Day 4: Continue your cultural tour of the region with Nomad Tours by requesting the Sunset and Nomads tour. This tour includes a visit to an animal market in Siverek, tea with nomads, a boat trip across the Euphrates and finally a sunset hike to the head statues at Nemrut Dagi.

Day 4 Option 2: From the Kurdish village, travel about two hours by bus or taxi to Gaziantep, the largest city in the region. The main attraction here is the Zeugma Mosaic Museum, which recreates the ancient Roman city of Zeugma and showcases its exquisite mosaics. Gaziantep is also celebrated for its cuisine, especially its baklava which is considered the best in Turkey.

 Day 5: Fly home from either Sanliurfa or Gazientep.

Nemrut Dagi, Turkey




Hasankeyf, Turkey

Hasankeyf, Turkey

I was not prepared for the allure of Hasankeyf. My guidebook had called it a “heartbreaker” and I had seen the photos of its famed minaret and stone bridge. Yet, I had not expected much from this village strewn with rubble from a forgotten civilization—a story so commonplace in Turkey that it loses its wonder after a while. I reserved only an afternoon of our two-week trip through Southeast Turkey to visit the ruins of this ancient city.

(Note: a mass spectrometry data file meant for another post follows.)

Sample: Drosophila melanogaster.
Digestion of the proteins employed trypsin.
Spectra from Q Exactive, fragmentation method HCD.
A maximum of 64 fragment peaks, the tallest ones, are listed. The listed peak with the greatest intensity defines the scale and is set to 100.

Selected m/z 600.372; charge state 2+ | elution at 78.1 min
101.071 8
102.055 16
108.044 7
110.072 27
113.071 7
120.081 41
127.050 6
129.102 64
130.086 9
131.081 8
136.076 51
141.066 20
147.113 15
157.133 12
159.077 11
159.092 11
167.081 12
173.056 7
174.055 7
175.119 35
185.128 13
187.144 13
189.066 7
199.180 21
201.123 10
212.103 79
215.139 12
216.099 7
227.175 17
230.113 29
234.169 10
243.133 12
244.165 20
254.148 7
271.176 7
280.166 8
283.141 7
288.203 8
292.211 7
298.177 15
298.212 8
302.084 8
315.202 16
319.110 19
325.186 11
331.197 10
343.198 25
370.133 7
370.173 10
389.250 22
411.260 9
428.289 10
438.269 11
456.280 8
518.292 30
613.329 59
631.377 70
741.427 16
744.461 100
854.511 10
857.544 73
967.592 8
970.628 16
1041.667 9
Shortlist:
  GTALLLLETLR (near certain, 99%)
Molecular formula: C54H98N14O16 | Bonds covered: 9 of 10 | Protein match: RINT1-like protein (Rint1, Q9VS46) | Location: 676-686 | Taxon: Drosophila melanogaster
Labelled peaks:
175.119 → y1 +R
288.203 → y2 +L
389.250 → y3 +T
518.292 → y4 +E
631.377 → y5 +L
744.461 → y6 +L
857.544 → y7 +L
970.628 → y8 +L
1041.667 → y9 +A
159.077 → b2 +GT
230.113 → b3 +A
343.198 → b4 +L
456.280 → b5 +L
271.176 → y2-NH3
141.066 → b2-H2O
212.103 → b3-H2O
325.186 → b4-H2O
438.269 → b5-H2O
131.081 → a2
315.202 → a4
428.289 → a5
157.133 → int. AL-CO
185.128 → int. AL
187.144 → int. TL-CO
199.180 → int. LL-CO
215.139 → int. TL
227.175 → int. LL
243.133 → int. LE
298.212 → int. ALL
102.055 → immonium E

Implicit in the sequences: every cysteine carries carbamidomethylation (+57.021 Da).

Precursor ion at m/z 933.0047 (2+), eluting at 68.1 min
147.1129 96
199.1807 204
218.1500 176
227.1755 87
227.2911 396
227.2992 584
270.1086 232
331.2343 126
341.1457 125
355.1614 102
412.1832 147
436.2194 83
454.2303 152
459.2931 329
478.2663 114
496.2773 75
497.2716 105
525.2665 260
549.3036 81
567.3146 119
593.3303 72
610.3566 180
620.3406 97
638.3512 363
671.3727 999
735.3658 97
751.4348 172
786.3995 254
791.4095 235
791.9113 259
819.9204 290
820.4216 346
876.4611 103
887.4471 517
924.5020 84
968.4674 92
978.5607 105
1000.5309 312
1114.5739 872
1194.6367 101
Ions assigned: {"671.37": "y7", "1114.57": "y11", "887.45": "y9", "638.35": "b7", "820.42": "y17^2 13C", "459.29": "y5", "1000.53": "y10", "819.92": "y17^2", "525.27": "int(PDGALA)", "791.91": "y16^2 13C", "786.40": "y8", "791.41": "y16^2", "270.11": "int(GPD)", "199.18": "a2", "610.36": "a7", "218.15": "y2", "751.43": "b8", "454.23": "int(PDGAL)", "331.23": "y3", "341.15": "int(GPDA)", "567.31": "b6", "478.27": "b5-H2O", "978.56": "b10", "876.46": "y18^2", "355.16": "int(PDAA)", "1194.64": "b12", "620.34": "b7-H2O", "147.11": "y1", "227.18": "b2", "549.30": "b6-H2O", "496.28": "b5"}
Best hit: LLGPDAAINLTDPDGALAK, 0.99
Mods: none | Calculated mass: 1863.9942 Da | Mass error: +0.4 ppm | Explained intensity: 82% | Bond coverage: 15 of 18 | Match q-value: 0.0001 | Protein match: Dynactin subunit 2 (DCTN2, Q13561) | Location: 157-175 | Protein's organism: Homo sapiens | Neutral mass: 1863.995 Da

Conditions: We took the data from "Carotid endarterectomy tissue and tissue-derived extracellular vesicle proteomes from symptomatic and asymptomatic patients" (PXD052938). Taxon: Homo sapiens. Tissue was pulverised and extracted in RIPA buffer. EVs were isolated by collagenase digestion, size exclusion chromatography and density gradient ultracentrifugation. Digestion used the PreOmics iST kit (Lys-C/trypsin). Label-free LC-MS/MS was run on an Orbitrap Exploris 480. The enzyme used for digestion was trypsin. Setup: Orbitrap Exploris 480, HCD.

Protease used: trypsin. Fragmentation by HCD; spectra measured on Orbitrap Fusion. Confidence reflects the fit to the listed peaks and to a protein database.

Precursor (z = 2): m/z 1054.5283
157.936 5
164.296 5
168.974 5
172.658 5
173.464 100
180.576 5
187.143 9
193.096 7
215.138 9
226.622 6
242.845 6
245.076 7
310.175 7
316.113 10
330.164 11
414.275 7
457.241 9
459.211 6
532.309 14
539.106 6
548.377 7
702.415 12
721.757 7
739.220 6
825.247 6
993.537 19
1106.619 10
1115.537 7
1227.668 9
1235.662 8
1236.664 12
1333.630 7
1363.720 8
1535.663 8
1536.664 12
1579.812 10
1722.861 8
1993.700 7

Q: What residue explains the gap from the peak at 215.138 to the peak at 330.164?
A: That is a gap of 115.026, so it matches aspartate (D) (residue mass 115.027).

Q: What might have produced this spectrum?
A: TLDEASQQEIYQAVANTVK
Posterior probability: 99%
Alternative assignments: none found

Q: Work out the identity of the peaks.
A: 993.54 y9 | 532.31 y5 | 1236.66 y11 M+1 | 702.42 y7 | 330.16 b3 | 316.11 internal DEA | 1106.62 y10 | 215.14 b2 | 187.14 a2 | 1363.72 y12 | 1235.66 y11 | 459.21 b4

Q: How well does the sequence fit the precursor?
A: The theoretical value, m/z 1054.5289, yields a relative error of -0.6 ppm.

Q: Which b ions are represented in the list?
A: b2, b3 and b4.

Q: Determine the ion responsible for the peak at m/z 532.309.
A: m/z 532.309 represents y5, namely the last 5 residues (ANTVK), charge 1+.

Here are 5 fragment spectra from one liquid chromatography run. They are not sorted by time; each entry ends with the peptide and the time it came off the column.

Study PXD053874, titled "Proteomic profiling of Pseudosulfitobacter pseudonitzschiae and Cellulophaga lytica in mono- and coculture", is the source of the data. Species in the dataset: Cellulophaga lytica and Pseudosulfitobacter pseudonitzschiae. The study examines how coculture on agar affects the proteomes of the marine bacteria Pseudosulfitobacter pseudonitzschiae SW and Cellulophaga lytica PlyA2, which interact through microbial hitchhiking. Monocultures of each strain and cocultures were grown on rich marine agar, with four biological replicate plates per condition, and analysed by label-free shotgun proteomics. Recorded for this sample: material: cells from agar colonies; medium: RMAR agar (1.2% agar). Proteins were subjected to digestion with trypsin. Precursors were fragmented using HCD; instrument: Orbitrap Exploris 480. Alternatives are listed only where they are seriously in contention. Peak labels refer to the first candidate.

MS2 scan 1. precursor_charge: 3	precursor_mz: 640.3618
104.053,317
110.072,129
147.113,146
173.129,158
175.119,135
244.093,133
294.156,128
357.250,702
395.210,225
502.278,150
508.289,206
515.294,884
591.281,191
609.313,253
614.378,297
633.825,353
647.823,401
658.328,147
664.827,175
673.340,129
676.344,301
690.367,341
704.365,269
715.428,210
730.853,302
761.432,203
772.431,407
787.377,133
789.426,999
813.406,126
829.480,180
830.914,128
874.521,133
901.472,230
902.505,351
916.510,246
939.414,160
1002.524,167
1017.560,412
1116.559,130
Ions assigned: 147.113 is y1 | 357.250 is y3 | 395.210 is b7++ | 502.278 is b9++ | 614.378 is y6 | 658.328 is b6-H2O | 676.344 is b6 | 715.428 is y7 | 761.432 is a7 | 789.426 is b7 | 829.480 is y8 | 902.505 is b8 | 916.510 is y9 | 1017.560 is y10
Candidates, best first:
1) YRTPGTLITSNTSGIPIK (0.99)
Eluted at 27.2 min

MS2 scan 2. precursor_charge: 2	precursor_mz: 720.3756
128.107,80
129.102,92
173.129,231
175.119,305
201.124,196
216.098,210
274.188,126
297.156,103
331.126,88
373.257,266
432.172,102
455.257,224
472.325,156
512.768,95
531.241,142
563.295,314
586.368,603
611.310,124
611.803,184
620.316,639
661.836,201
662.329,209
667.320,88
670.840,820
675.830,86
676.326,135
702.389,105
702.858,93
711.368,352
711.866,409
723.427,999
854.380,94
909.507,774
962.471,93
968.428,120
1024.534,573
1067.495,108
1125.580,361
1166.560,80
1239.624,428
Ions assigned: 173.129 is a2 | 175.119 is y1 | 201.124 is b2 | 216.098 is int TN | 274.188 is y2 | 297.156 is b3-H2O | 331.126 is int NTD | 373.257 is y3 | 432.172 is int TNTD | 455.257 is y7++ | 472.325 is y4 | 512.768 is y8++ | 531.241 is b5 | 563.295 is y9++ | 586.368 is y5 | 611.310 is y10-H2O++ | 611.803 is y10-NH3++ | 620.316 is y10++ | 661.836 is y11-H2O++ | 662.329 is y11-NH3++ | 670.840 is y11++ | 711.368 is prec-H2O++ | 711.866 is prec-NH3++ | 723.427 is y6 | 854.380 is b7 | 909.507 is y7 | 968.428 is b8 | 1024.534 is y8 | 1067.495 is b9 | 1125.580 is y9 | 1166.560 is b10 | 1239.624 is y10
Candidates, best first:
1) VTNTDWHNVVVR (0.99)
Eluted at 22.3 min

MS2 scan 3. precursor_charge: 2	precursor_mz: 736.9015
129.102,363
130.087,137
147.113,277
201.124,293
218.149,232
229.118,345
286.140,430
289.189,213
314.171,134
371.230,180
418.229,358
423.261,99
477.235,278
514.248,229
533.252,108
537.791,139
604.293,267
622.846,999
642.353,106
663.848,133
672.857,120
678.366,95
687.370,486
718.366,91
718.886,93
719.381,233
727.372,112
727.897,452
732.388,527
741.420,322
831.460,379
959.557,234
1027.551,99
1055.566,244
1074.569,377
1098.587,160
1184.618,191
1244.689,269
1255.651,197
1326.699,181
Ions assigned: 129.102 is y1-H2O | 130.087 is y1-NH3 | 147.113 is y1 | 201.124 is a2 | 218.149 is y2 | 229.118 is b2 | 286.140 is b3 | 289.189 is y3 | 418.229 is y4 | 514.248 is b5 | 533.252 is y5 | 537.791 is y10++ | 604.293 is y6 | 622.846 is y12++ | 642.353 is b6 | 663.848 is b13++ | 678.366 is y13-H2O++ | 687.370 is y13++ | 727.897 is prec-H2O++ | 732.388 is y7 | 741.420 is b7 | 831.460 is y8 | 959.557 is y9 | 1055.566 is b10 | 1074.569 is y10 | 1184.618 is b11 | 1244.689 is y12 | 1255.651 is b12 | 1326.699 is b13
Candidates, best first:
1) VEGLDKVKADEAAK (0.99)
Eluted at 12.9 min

Jorge and I arrived at 1:00 p.m. and, from the moment we stepped off the bus, I was taken by the tranquility of Hasankeyf. The main street of the village consists of a collection of teahouses and kebab shops perched precariously on a cliff overlooking the Tigris River, the site of the stone bridge I had seen from the photos. I peeked through one teahouse and felt a rush of cool breeze. Around me, old men on low wooden stools sat sipping their tea, their faces glowing from the warm light that emanated from the waters below.

We wandered beyond the main street and bazaar and reached the perimeter of the village. There, we discovered two steep cliffs with caves carved into the sides and large boulders littered between them. The cliffs narrowed into a gorge, which we followed along stairs and ladders built into the rock. Out of nowhere, a young man from the village ran up to us and offered to show us the way to the top of the mountain. We followed him and, as we ascended the gorge, verdant mountains spiraled around us.